2. Communicate

Create a positive communications campaign for the public and staff, both online and in your spaces.

  • Positive communication is essential. Let your staff and customers know you prioritise safety and take it seriously.
  • Utilise your organisation’s internal and external platforms to clearly communicate your zero-tolerance policy on harassment and provide clear instructions on how to report any incidents.

/ Why is a communications campaign important?

Sharing your values and commitment to safety can have a hugely positive impact for your staff and customers. People want to know that that the place where they work and spend their time takes safety seriously.

The simple act of displaying a poster about your values can have a hugely positive impact. Be sure to include the consequences for unacceptable behaviour. For example, “This is a welcome space for all. Our venue takes harassment very seriously. If your actions are making others feel uncomfortable or unsafe, you will be asked to leave.”

Too often, harassment and assault are not spoken about due to fear of not being believed or seen to be a private matter. Communication campaigns reassure people of your values and inform them of who they can turn to for support.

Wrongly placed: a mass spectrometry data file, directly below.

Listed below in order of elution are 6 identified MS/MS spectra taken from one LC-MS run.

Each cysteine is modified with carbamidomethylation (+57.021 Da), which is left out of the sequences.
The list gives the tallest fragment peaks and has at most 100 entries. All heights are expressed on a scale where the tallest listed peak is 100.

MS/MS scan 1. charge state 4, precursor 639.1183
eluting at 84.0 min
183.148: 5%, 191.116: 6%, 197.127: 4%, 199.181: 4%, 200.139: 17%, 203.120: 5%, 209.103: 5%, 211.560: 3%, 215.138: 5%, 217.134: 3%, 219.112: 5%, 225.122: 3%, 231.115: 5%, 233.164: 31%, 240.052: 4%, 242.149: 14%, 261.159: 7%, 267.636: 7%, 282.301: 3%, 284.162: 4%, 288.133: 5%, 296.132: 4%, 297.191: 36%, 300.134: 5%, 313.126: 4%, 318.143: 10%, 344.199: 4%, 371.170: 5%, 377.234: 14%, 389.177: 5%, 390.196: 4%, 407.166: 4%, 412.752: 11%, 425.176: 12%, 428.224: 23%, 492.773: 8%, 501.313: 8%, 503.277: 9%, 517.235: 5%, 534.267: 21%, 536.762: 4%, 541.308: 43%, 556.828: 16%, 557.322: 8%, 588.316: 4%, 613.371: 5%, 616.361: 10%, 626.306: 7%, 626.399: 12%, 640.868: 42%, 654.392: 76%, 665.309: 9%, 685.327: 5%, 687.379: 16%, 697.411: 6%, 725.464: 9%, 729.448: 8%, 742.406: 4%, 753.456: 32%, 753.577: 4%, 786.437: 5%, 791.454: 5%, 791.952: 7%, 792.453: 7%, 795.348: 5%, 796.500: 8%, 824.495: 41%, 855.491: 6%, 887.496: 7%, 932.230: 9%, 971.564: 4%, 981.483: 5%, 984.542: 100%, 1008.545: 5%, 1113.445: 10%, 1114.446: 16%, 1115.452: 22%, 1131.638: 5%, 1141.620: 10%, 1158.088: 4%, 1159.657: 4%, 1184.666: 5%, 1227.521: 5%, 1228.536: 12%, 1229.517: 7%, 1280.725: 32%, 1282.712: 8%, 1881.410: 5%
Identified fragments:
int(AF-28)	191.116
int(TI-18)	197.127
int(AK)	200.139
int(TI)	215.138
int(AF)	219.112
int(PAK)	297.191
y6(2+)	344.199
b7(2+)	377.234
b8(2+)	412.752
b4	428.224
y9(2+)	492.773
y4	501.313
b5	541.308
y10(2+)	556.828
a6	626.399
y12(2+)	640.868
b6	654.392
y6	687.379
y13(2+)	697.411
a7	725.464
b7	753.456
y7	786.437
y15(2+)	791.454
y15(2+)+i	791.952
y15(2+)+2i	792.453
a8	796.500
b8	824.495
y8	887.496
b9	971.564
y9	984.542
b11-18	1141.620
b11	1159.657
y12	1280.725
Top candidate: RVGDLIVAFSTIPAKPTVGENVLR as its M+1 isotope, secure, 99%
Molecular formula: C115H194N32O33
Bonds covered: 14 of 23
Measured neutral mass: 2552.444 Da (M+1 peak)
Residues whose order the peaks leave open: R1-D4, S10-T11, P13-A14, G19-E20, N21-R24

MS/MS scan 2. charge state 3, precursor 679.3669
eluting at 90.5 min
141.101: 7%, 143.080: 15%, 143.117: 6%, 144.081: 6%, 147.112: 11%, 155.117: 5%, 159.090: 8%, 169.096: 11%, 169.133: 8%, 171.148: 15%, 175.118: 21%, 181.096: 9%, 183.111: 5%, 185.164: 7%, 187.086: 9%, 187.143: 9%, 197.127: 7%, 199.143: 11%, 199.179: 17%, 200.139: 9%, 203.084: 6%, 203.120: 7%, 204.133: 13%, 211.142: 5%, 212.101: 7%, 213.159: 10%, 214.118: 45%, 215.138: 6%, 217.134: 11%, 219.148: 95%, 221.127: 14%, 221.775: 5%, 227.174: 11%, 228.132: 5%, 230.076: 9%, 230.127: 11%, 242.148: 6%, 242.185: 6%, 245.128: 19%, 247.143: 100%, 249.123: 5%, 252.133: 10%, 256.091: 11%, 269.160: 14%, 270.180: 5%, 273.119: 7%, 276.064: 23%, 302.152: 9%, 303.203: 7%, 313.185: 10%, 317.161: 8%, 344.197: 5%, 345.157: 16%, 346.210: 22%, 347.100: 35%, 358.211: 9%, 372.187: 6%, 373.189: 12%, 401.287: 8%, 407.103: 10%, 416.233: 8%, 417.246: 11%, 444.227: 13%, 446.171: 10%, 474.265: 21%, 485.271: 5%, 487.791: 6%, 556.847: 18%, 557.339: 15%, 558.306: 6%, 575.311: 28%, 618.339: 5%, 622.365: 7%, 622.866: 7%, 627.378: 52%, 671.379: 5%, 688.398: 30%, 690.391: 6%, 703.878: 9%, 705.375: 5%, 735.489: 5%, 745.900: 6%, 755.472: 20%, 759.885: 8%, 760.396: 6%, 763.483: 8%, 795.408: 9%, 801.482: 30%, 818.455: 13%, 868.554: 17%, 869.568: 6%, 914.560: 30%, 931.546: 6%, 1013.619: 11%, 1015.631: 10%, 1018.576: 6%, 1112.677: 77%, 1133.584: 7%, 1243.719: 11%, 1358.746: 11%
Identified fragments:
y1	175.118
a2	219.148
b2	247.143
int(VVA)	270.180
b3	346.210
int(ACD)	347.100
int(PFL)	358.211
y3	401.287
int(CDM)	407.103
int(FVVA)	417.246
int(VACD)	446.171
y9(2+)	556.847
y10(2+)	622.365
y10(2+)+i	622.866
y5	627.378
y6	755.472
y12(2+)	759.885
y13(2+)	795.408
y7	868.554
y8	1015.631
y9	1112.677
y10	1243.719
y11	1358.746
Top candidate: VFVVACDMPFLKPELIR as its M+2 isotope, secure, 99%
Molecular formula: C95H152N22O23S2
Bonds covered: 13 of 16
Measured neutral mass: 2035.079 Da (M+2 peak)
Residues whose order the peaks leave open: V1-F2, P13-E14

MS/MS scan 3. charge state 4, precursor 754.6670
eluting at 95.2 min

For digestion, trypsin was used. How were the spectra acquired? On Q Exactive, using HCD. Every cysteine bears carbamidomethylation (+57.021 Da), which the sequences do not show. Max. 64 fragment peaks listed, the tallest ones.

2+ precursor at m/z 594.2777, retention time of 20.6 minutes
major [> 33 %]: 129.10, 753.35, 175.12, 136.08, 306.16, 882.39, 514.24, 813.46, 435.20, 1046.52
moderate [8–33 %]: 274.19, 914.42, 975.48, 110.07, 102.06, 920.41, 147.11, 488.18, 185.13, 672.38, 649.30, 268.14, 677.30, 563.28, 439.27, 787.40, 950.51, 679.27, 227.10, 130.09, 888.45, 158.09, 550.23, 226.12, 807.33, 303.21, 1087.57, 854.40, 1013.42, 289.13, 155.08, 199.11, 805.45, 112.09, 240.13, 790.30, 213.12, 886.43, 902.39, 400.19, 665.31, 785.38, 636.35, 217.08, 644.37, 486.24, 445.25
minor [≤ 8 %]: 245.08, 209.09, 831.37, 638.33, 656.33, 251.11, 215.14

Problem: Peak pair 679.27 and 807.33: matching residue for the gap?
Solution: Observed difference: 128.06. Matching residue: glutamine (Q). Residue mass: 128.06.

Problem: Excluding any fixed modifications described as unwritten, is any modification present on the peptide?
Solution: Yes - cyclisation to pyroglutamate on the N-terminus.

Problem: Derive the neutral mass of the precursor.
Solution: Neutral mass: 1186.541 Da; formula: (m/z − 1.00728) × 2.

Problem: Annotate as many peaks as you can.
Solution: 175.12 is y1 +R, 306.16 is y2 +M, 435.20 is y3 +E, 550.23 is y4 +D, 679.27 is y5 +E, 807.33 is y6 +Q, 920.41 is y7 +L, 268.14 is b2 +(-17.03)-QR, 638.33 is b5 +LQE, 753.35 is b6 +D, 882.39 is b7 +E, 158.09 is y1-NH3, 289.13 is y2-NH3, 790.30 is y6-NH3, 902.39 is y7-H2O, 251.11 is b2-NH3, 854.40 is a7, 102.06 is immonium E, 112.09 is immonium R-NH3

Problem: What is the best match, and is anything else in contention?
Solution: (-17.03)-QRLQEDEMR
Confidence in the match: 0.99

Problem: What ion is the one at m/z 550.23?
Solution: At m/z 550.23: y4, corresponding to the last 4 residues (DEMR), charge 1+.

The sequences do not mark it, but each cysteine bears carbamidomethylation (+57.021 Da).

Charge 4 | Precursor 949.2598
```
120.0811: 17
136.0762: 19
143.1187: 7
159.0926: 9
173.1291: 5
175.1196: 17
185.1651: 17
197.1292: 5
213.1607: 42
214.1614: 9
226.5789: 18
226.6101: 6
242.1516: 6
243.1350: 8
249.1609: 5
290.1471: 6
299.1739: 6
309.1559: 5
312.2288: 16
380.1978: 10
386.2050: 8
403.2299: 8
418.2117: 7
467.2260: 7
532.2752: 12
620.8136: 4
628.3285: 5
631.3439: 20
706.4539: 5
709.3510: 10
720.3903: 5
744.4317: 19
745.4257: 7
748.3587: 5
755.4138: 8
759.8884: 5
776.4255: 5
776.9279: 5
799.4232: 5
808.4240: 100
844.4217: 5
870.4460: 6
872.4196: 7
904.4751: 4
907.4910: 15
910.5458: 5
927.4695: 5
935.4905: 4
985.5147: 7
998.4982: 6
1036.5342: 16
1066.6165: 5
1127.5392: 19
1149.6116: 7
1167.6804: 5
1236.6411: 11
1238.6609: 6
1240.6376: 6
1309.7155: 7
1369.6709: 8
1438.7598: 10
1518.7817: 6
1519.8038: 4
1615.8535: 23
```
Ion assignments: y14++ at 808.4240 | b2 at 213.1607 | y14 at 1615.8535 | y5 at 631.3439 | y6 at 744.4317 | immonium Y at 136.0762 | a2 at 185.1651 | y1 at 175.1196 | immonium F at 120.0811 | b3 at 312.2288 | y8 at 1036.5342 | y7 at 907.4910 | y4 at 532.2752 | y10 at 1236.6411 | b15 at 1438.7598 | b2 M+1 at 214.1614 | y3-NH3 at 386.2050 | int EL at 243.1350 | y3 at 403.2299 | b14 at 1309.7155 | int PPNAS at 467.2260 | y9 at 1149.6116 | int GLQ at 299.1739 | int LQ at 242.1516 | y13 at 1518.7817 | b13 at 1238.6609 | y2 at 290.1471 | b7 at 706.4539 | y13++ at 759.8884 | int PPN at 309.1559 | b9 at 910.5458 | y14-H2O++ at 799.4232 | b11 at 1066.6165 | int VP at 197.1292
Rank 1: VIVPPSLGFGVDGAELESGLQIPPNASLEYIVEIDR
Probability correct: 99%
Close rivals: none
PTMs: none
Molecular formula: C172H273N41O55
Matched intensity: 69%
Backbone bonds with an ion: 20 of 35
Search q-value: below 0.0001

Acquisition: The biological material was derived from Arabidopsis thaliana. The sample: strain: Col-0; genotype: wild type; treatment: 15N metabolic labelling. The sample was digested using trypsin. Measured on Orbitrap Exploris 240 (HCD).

This creates an environment where everyone feels confident to report incidents. Perpetrators will understand that this kind of behaviour will not be tolerated, and safety becomes a collective concern.

/ What should this campaign look like?

This might take the form of a poster campaign, publishing your harassment policy on your website and reminding customers of your dedication to safety on your social media channels.

It’s about communicating zero tolerance to all behaviours that make others feel uncomfortable or threatened. Consider writing a public facing summary of your anti-harassment policy, or a code of conduct, for your website; this is easier for service users to digest and can be more visually engaging.

With any campaign, you should ensure the language used is inclusive. Safety campaigns are often written from a women’s safety perspective, which can be exclusionary of trans communities. Use gender-inclusive language and communicate in a way that doesn’t discriminate against a particular sex or gender or perpetuate gender stereotypes. Language is always evolving so, if using gendered language, take the time to learn what is appropriate at that time, it’s always better to ask than assume.